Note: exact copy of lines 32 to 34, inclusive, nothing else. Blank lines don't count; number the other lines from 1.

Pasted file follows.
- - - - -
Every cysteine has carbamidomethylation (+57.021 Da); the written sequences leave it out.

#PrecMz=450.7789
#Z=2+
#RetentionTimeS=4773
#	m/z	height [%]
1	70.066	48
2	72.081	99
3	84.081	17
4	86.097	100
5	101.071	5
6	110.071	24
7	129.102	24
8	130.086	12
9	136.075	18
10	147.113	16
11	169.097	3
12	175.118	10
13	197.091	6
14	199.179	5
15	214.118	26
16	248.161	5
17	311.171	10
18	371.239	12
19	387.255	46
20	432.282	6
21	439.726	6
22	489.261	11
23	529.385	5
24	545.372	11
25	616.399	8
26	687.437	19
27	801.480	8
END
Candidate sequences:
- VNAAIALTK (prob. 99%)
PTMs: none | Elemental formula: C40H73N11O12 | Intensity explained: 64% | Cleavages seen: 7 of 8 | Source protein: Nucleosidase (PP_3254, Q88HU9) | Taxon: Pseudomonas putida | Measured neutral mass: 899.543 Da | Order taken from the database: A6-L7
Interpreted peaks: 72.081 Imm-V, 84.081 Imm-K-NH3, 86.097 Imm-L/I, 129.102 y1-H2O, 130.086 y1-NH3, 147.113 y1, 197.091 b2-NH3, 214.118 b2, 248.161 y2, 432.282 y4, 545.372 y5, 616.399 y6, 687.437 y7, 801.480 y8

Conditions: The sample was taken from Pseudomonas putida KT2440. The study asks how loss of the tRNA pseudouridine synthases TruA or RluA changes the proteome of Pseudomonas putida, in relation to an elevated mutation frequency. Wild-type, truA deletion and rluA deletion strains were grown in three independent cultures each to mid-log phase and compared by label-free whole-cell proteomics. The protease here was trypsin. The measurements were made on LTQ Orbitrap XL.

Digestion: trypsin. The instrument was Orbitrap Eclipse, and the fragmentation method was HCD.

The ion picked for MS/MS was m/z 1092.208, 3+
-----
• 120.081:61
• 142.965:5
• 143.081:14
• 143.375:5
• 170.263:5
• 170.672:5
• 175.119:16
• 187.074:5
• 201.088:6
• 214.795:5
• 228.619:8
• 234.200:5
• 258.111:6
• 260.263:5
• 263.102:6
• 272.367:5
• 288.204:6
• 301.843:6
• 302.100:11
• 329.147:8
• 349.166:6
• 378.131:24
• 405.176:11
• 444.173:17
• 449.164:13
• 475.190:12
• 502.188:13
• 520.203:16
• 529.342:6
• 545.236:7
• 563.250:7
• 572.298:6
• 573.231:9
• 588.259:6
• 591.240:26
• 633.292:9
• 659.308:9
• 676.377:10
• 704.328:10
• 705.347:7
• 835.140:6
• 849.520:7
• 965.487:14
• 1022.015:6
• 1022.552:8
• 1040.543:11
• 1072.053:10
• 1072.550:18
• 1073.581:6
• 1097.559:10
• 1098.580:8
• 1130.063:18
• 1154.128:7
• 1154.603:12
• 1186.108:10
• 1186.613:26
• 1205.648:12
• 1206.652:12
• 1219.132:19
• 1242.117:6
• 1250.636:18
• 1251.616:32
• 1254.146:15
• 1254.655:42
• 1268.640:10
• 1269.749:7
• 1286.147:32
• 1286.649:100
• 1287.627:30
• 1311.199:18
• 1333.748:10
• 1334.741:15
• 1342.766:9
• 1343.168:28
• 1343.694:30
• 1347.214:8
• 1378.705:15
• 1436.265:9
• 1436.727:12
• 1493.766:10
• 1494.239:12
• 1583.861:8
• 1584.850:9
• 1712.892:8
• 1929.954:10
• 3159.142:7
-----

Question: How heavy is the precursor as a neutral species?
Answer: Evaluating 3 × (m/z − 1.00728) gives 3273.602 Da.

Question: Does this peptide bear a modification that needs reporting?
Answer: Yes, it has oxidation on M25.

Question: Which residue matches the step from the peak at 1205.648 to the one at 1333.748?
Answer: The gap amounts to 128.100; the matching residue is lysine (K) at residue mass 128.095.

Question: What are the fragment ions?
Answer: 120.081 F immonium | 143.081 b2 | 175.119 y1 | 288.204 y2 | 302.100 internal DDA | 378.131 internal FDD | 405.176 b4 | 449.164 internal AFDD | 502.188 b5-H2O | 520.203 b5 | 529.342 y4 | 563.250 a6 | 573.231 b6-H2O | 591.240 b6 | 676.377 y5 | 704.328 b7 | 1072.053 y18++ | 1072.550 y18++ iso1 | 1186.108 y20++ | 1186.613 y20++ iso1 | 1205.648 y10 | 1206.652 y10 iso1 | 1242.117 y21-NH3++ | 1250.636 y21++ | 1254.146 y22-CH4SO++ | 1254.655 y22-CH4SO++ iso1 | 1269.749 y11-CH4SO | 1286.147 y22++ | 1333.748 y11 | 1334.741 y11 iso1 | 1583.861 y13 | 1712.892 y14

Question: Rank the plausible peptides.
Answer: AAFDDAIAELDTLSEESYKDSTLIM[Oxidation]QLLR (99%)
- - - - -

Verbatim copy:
27	801.480	8
END
Candidate sequences: